During the final foray of the 2014 season, held at the Viles Arboretum in Augusta on November 1, I was fortunate enough to investigate a dead birch that didn’t look quite normal, and discovered a massive fruiting of I. obliquus. What caught my eye was the fracturing of the bark on this 10 inch diameter trunk of a tree that appeared to have been dead for 2-3 years. In three places along the trunk, I could see the classic Chaga sclerotium growth, clearly dead and crumbling. The bark had split and broken away from the sapwood in very irregular splits and chunks. This was entirely different from what we usually see Commonly, as the outer, impervious layer of birch bark comes off a dead tree, it peels around the trunk, along lines of tear that are perpendicular to the line of the trunk. When I looked more closely I saw a layer of polypore tissue attached to the sapwood, and resupinate between the sapwood and bark cambium. In certain areas the fruiting body tissue was quite thick, over an inch in depth and, clearly, it was the pressure of this expanding tissue that forced the bark to fracture with almost explosive force. As the bark loosened, it exposed the pore openings of the hymenial tubes to the air, thereby allowing air currents to disperse the spores. Unlike my first find of Chaga fruiting, which was limited to the opening of a wound on the trunk of a dead birch, this sporocarp was expansive, growing around the circumference of the trunk and stretching from almost ground level to at least 8-10 feet above the ground. From the photos you can see that it looks like an undulating surface of grayish tube openings. The fruiting body ranges from just a few millimeters, to ridges over 3 cm thick. Think of these thick ridges and “pillars” as buttresses growing outward, pushing against the inner surface of the cambium or bark, creating space for additional spore-bearing tissue to form. When, as with this tree, the bark fractures and loosens, it allows air currents to reach the pore openings and allow for better spore dispersal.

Mycologists and ecologists studying I. obliquus in Europe complain of the difficulty in studying the fruiting body because they report that it is very quickly attacked and consumed by several species of beetles that gorge on the fresh tissue for the quality of food it represents. They hypothesize that the beetles may play a role in spreading the spores out into the world, aiding the wind dispersal. They also report that fruiting bodies are generally greatly degraded within a couple of days. The tree at Viles showed no signs of predation and when I returned for another look 2 weeks and 4 weeks later, the tissue showed no signs of damage or of decay. There was no indication that this would be a quickly degraded growth as reported in the literature. Could this be due to the cold weather this late in the season causing die-off of insect predators, or does this region of North America lack the beetles that devour it in Scandinavia? Another alternative explanation is that this rarely found sexual growth is not well understood and may be more persistent than that seen in Europe.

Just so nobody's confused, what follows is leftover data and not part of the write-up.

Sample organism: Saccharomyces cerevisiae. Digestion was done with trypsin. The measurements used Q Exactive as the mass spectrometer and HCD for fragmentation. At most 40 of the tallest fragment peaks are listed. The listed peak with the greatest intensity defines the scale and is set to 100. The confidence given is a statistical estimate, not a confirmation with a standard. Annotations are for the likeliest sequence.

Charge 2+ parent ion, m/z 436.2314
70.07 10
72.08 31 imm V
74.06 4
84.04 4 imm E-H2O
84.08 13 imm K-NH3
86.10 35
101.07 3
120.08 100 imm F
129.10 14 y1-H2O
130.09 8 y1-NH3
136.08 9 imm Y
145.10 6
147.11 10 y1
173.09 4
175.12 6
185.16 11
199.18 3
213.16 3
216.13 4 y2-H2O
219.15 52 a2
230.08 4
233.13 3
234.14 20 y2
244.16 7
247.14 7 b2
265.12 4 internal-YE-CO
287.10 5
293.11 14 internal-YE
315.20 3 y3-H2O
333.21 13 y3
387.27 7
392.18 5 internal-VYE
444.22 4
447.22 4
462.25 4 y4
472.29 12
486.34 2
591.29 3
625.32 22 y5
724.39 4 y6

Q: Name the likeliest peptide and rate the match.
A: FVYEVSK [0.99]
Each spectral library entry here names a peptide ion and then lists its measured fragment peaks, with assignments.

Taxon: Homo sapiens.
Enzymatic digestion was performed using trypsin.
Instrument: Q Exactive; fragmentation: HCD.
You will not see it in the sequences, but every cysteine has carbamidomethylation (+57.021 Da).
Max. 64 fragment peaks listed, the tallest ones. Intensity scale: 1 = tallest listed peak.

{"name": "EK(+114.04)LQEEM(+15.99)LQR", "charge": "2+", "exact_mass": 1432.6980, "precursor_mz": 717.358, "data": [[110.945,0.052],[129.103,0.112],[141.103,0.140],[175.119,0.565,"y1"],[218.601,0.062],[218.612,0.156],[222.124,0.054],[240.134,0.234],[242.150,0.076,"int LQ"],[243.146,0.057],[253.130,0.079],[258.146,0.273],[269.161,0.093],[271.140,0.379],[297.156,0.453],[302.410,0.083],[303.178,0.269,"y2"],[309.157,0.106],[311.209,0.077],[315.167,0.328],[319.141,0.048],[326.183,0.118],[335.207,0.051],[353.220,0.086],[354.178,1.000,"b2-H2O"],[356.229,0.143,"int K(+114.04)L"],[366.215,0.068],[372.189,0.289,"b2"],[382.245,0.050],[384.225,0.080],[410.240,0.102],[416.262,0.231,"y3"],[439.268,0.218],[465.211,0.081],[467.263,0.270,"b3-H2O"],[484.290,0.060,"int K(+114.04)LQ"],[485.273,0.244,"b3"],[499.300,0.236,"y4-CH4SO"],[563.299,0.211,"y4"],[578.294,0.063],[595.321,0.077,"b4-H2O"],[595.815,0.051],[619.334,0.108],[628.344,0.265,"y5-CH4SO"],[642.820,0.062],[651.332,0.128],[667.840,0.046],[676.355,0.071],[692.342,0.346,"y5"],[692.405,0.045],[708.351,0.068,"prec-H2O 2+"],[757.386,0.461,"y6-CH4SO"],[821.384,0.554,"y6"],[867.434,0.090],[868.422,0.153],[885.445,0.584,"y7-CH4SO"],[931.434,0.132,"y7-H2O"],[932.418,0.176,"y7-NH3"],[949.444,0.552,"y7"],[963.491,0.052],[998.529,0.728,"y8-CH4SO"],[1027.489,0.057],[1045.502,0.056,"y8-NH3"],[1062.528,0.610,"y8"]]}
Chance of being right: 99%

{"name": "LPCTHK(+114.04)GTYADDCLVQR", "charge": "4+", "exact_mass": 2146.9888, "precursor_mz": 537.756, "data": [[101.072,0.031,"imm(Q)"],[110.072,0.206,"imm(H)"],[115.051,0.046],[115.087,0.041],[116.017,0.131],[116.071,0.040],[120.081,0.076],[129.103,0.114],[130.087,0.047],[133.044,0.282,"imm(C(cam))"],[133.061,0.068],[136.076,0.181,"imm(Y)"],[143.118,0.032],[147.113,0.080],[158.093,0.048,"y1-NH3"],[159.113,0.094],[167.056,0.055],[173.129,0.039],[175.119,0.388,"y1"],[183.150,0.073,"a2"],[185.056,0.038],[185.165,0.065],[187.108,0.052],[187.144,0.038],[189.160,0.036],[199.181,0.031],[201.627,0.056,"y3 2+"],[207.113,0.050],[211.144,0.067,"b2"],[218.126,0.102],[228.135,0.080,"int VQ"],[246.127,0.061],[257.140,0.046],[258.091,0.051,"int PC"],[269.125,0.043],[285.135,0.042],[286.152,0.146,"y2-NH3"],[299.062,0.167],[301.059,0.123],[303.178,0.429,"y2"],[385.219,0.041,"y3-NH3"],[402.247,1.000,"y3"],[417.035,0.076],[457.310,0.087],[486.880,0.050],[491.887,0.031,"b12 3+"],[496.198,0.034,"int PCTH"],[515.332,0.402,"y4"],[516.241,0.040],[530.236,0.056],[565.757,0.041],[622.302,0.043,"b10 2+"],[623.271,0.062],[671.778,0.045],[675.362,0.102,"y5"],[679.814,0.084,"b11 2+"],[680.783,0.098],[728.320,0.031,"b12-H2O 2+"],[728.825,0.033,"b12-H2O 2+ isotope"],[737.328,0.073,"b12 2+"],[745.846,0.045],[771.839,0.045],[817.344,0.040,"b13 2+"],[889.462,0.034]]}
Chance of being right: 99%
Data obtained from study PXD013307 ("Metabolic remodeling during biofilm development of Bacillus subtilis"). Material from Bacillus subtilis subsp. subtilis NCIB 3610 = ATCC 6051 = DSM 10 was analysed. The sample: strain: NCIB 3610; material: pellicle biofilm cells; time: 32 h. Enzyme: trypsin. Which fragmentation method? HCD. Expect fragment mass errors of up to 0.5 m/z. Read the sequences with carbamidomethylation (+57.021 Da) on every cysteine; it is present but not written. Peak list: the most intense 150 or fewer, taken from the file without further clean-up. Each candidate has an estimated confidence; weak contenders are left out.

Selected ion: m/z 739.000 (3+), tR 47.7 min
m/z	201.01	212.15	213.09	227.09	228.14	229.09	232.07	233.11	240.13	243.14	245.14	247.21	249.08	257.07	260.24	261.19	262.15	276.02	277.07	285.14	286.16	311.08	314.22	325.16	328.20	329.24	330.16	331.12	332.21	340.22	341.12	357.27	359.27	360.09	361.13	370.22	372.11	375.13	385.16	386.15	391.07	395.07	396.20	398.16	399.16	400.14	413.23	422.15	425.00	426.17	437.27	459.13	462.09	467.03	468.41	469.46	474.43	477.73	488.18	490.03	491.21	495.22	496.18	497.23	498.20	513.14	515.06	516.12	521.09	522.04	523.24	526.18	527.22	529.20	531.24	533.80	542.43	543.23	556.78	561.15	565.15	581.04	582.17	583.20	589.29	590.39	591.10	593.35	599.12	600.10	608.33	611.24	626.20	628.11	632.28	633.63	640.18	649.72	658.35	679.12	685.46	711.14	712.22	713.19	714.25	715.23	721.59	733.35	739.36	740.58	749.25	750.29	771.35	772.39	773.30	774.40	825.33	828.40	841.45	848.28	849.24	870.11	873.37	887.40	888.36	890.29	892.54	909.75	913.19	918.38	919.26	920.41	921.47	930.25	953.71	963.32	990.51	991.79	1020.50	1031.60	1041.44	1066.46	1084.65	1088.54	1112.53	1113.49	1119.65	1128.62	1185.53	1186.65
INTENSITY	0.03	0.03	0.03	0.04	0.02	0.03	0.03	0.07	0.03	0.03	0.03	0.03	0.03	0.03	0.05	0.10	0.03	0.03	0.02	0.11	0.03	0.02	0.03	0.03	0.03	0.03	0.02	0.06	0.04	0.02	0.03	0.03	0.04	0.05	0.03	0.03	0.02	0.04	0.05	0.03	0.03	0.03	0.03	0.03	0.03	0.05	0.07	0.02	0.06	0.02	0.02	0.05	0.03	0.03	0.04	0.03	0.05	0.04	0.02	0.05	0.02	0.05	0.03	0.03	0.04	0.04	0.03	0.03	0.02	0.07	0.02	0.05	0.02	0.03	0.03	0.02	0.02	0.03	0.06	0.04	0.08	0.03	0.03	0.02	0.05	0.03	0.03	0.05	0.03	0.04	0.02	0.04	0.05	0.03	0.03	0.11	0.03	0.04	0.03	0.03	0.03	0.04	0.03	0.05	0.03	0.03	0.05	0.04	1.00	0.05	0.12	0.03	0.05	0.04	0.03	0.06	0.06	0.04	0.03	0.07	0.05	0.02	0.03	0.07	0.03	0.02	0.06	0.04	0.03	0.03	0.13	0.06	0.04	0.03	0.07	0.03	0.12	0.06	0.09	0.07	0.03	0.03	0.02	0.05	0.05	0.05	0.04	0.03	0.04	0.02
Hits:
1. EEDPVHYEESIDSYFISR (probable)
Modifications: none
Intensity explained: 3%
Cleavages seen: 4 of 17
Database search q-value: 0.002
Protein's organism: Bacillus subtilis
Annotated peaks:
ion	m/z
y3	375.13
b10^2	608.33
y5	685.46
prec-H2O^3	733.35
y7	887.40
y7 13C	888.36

Having found one example of fresh fruiting of this shy sporocarp, I have great hope that I can use the experience to locate other examples in the state over the coming years.

From a place of relative obscurity up to the past decade, Chaga has become among the most talked about of the medicinal mushrooms. It has become popular as a tea and makes the base of a good chai. When I first began offering medicinal mushroom talks and workshops more than a decade ago, Chaga was almost unknown, relegated to a few people well-versed in herbal medicine. Widely used as a staple in traditional medicine in Siberia and Russia for the past 3-4 centuries, its virtues were unknown in the US. Chaga is now in demand as a dietary supplement and alternative medicine across much of Asia, Europe and now, North America. In Maine Chaga is sought out by many people and its popularity has led to concern over the sustainability of the supply. A Chaga sclerotium grows slowly, taking at least 4-6 years to attain harvestable size. I urge people to harvest carefully and to take only what they know they can use.